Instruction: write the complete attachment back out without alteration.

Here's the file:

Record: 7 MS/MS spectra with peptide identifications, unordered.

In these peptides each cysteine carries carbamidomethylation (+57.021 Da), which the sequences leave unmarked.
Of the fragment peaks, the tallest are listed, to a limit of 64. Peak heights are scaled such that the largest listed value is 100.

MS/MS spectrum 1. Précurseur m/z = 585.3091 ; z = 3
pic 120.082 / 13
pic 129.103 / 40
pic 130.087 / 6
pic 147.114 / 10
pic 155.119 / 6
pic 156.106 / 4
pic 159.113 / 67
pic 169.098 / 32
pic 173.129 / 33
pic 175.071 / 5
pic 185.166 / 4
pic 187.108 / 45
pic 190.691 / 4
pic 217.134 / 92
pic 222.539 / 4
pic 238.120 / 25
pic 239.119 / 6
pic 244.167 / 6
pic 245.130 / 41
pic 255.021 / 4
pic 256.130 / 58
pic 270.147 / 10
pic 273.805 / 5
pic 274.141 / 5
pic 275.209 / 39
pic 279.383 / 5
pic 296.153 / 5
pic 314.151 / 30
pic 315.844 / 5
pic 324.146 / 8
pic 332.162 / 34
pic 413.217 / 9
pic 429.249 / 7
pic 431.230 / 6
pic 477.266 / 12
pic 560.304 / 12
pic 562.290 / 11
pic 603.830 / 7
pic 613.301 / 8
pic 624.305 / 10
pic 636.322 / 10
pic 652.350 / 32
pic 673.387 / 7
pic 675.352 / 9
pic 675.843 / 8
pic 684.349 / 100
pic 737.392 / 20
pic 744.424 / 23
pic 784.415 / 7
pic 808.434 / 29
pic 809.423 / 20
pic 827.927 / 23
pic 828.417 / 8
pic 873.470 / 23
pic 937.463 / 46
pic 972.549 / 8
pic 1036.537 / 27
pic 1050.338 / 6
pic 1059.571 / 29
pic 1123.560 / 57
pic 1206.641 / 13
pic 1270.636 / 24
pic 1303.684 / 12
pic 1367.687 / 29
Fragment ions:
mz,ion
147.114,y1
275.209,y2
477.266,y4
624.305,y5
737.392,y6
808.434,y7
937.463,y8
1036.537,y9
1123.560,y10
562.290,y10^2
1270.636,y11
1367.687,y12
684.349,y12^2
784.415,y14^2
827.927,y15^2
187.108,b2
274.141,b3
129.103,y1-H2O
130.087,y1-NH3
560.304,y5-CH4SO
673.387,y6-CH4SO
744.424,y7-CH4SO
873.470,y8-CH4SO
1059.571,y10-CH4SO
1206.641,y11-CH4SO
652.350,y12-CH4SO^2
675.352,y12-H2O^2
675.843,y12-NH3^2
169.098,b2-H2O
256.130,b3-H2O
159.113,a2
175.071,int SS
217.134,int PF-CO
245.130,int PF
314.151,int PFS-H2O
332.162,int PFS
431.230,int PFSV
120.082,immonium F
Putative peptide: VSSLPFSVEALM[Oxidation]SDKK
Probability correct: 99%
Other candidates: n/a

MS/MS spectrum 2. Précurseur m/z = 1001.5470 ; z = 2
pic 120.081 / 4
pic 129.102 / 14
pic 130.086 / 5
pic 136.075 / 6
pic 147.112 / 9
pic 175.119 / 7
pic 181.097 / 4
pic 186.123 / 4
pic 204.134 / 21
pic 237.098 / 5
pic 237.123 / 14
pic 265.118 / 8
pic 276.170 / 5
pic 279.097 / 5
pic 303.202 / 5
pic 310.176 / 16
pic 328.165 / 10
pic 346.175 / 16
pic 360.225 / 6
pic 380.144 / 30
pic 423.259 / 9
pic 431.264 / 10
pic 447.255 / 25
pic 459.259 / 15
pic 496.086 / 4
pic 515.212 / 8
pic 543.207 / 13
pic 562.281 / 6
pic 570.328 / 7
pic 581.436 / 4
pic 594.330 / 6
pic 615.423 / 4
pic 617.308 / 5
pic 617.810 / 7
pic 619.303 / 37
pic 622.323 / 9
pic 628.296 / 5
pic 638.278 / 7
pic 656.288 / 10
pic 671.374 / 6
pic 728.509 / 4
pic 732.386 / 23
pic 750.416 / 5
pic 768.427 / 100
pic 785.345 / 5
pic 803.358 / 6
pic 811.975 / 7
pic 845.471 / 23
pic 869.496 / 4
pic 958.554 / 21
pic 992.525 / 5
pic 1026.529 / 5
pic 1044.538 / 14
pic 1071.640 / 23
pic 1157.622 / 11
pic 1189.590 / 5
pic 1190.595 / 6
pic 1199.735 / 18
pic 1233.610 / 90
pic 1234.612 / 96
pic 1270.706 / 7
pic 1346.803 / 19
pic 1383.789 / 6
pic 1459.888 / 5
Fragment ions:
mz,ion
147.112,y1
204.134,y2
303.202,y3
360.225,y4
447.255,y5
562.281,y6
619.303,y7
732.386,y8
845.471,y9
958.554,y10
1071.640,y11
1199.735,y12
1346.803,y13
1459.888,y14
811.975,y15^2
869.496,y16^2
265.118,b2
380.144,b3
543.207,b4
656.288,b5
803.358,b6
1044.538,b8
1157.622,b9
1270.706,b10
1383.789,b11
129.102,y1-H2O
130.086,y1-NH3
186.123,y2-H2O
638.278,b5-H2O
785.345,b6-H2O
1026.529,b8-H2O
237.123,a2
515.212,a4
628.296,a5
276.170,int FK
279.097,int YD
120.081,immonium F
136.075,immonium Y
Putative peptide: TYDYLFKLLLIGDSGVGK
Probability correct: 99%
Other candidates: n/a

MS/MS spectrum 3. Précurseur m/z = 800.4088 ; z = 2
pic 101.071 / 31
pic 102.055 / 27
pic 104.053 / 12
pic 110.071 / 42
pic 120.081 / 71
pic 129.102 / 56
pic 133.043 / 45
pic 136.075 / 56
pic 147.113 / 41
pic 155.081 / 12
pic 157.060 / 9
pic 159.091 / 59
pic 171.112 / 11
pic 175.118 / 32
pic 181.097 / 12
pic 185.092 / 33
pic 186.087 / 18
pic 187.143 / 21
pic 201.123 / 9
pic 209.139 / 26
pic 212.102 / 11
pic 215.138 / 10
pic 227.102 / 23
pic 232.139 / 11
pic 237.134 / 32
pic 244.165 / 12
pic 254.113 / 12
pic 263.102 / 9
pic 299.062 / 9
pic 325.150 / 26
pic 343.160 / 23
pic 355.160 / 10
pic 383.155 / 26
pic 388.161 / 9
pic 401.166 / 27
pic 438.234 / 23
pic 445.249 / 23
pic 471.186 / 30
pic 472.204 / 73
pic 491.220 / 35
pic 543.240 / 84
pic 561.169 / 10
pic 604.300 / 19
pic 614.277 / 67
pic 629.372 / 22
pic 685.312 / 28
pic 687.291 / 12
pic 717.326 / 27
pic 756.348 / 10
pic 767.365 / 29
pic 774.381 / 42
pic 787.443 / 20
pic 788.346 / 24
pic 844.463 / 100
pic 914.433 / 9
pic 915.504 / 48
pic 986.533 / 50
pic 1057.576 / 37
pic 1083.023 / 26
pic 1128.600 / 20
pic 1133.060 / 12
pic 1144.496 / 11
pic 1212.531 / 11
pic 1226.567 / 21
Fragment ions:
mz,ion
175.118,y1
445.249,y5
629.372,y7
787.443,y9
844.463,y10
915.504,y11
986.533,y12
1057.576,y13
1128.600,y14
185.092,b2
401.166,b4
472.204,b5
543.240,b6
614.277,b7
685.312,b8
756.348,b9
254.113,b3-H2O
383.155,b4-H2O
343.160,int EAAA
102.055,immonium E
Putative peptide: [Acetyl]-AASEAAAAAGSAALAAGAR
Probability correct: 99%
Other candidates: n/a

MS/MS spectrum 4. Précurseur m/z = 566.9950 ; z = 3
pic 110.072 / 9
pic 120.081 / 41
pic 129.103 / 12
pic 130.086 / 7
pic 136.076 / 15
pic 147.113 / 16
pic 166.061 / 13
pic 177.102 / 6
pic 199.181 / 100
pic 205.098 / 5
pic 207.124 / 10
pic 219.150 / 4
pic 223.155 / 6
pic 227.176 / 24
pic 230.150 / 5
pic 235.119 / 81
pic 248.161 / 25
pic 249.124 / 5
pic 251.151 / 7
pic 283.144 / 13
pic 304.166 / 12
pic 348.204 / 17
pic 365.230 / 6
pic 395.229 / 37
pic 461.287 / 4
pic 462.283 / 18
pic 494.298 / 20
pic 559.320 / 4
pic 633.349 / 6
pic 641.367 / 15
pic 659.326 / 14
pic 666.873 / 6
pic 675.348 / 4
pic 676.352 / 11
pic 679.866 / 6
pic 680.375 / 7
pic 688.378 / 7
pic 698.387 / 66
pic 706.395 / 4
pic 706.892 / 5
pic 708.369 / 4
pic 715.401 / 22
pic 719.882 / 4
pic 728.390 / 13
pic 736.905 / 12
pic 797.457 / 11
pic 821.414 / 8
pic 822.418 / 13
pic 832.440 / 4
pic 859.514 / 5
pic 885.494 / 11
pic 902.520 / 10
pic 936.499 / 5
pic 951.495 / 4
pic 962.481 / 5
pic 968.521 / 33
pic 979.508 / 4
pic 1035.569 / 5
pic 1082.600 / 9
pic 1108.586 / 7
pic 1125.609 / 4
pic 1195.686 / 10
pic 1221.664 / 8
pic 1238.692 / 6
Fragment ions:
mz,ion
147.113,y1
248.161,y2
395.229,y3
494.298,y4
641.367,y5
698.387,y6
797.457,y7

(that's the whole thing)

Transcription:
Record: 7 MS/MS spectra with peptide identifications, unordered.

In these peptides each cysteine carries carbamidomethylation (+57.021 Da), which the sequences leave unmarked.
Of the fragment peaks, the tallest are listed, to a limit of 64. Peak heights are scaled such that the largest listed value is 100.

MS/MS spectrum 1. Précurseur m/z = 585.3091 ; z = 3
pic 120.082 / 13
pic 129.103 / 40
pic 130.087 / 6
pic 147.114 / 10
pic 155.119 / 6
pic 156.106 / 4
pic 159.113 / 67
pic 169.098 / 32
pic 173.129 / 33
pic 175.071 / 5
pic 185.166 / 4
pic 187.108 / 45
pic 190.691 / 4
pic 217.134 / 92
pic 222.539 / 4
pic 238.120 / 25
pic 239.119 / 6
pic 244.167 / 6
pic 245.130 / 41
pic 255.021 / 4
pic 256.130 / 58
pic 270.147 / 10
pic 273.805 / 5
pic 274.141 / 5
pic 275.209 / 39
pic 279.383 / 5
pic 296.153 / 5
pic 314.151 / 30
pic 315.844 / 5
pic 324.146 / 8
pic 332.162 / 34
pic 413.217 / 9
pic 429.249 / 7
pic 431.230 / 6
pic 477.266 / 12
pic 560.304 / 12
pic 562.290 / 11
pic 603.830 / 7
pic 613.301 / 8
pic 624.305 / 10
pic 636.322 / 10
pic 652.350 / 32
pic 673.387 / 7
pic 675.352 / 9
pic 675.843 / 8
pic 684.349 / 100
pic 737.392 / 20
pic 744.424 / 23
pic 784.415 / 7
pic 808.434 / 29
pic 809.423 / 20
pic 827.927 / 23
pic 828.417 / 8
pic 873.470 / 23
pic 937.463 / 46
pic 972.549 / 8
pic 1036.537 / 27
pic 1050.338 / 6
pic 1059.571 / 29
pic 1123.560 / 57
pic 1206.641 / 13
pic 1270.636 / 24
pic 1303.684 / 12
pic 1367.687 / 29
Fragment ions:
mz,ion
147.114,y1
275.209,y2
477.266,y4
624.305,y5
737.392,y6
808.434,y7
937.463,y8
1036.537,y9
1123.560,y10
562.290,y10^2
1270.636,y11
1367.687,y12
684.349,y12^2
784.415,y14^2
827.927,y15^2
187.108,b2
274.141,b3
129.103,y1-H2O
130.087,y1-NH3
560.304,y5-CH4SO
673.387,y6-CH4SO
744.424,y7-CH4SO
873.470,y8-CH4SO
1059.571,y10-CH4SO
1206.641,y11-CH4SO
652.350,y12-CH4SO^2
675.352,y12-H2O^2
675.843,y12-NH3^2
169.098,b2-H2O
256.130,b3-H2O
159.113,a2
175.071,int SS
217.134,int PF-CO
245.130,int PF
314.151,int PFS-H2O
332.162,int PFS
431.230,int PFSV
120.082,immonium F
Putative peptide: VSSLPFSVEALM[Oxidation]SDKK
Probability correct: 99%
Other candidates: n/a

MS/MS spectrum 2. Précurseur m/z = 1001.5470 ; z = 2
pic 120.081 / 4
pic 129.102 / 14
pic 130.086 / 5
pic 136.075 / 6
pic 147.112 / 9
pic 175.119 / 7
pic 181.097 / 4
pic 186.123 / 4
pic 204.134 / 21
pic 237.098 / 5
pic 237.123 / 14
pic 265.118 / 8
pic 276.170 / 5
pic 279.097 / 5
pic 303.202 / 5
pic 310.176 / 16
pic 328.165 / 10
pic 346.175 / 16
pic 360.225 / 6
pic 380.144 / 30
pic 423.259 / 9
pic 431.264 / 10
pic 447.255 / 25
pic 459.259 / 15
pic 496.086 / 4
pic 515.212 / 8
pic 543.207 / 13
pic 562.281 / 6
pic 570.328 / 7
pic 581.436 / 4
pic 594.330 / 6
pic 615.423 / 4
pic 617.308 / 5
pic 617.810 / 7
pic 619.303 / 37
pic 622.323 / 9
pic 628.296 / 5
pic 638.278 / 7
pic 656.288 / 10
pic 671.374 / 6
pic 728.509 / 4
pic 732.386 / 23
pic 750.416 / 5
pic 768.427 / 100
pic 785.345 / 5
pic 803.358 / 6
pic 811.975 / 7
pic 845.471 / 23
pic 869.496 / 4
pic 958.554 / 21
pic 992.525 / 5
pic 1026.529 / 5
pic 1044.538 / 14
pic 1071.640 / 23
pic 1157.622 / 11
pic 1189.590 / 5
pic 1190.595 / 6
pic 1199.735 / 18
pic 1233.610 / 90
pic 1234.612 / 96
pic 1270.706 / 7
pic 1346.803 / 19
pic 1383.789 / 6
pic 1459.888 / 5
Fragment ions:
mz,ion
147.112,y1
204.134,y2
303.202,y3
360.225,y4
447.255,y5
562.281,y6
619.303,y7
732.386,y8
845.471,y9
958.554,y10
1071.640,y11
1199.735,y12
1346.803,y13
1459.888,y14
811.975,y15^2
869.496,y16^2
265.118,b2
380.144,b3
543.207,b4
656.288,b5
803.358,b6
1044.538,b8
1157.622,b9
1270.706,b10
1383.789,b11
129.102,y1-H2O
130.086,y1-NH3
186.123,y2-H2O
638.278,b5-H2O
785.345,b6-H2O
1026.529,b8-H2O
237.123,a2
515.212,a4
628.296,a5
276.170,int FK
279.097,int YD
120.081,immonium F
136.075,immonium Y
Putative peptide: TYDYLFKLLLIGDSGVGK
Probability correct: 99%
Other candidates: n/a

MS/MS spectrum 3. Précurseur m/z = 800.4088 ; z = 2
pic 101.071 / 31
pic 102.055 / 27
pic 104.053 / 12
pic 110.071 / 42
pic 120.081 / 71
pic 129.102 / 56
pic 133.043 / 45
pic 136.075 / 56
pic 147.113 / 41
pic 155.081 / 12
pic 157.060 / 9
pic 159.091 / 59
pic 171.112 / 11
pic 175.118 / 32
pic 181.097 / 12
pic 185.092 / 33
pic 186.087 / 18
pic 187.143 / 21
pic 201.123 / 9
pic 209.139 / 26
pic 212.102 / 11
pic 215.138 / 10
pic 227.102 / 23
pic 232.139 / 11
pic 237.134 / 32
pic 244.165 / 12
pic 254.113 / 12
pic 263.102 / 9
pic 299.062 / 9
pic 325.150 / 26
pic 343.160 / 23
pic 355.160 / 10
pic 383.155 / 26
pic 388.161 / 9
pic 401.166 / 27
pic 438.234 / 23
pic 445.249 / 23
pic 471.186 / 30
pic 472.204 / 73
pic 491.220 / 35
pic 543.240 / 84
pic 561.169 / 10
pic 604.300 / 19
pic 614.277 / 67
pic 629.372 / 22
pic 685.312 / 28
pic 687.291 / 12
pic 717.326 / 27
pic 756.348 / 10
pic 767.365 / 29
pic 774.381 / 42
pic 787.443 / 20
pic 788.346 / 24
pic 844.463 / 100
pic 914.433 / 9
pic 915.504 / 48
pic 986.533 / 50
pic 1057.576 / 37
pic 1083.023 / 26
pic 1128.600 / 20
pic 1133.060 / 12
pic 1144.496 / 11
pic 1212.531 / 11
pic 1226.567 / 21
Fragment ions:
mz,ion
175.118,y1
445.249,y5
629.372,y7
787.443,y9
844.463,y10
915.504,y11
986.533,y12
1057.576,y13
1128.600,y14
185.092,b2
401.166,b4
472.204,b5
543.240,b6
614.277,b7
685.312,b8
756.348,b9
254.113,b3-H2O
383.155,b4-H2O
343.160,int EAAA
102.055,immonium E
Putative peptide: [Acetyl]-AASEAAAAAGSAALAAGAR
Probability correct: 99%
Other candidates: n/a

MS/MS spectrum 4. Précurseur m/z = 566.9950 ; z = 3
pic 110.072 / 9
pic 120.081 / 41
pic 129.103 / 12
pic 130.086 / 7
pic 136.076 / 15
pic 147.113 / 16
pic 166.061 / 13
pic 177.102 / 6
pic 199.181 / 100
pic 205.098 / 5
pic 207.124 / 10
pic 219.150 / 4
pic 223.155 / 6
pic 227.176 / 24
pic 230.150 / 5
pic 235.119 / 81
pic 248.161 / 25
pic 249.124 / 5
pic 251.151 / 7
pic 283.144 / 13
pic 304.166 / 12
pic 348.204 / 17
pic 365.230 / 6
pic 395.229 / 37
pic 461.287 / 4
pic 462.283 / 18
pic 494.298 / 20
pic 559.320 / 4
pic 633.349 / 6
pic 641.367 / 15
pic 659.326 / 14
pic 666.873 / 6
pic 675.348 / 4
pic 676.352 / 11
pic 679.866 / 6
pic 680.375 / 7
pic 688.378 / 7
pic 698.387 / 66
pic 706.395 / 4
pic 706.892 / 5
pic 708.369 / 4
pic 715.401 / 22
pic 719.882 / 4
pic 728.390 / 13
pic 736.905 / 12
pic 797.457 / 11
pic 821.414 / 8
pic 822.418 / 13
pic 832.440 / 4
pic 859.514 / 5
pic 885.494 / 11
pic 902.520 / 10
pic 936.499 / 5
pic 951.495 / 4
pic 962.481 / 5
pic 968.521 / 33
pic 979.508 / 4
pic 1035.569 / 5
pic 1082.600 / 9
pic 1108.586 / 7
pic 1125.609 / 4
pic 1195.686 / 10
pic 1221.664 / 8
pic 1238.692 / 6
Fragment ions:
mz,ion
147.113,y1
248.161,y2
395.229,y3
494.298,y4
641.367,y5
698.387,y6
797.457,y7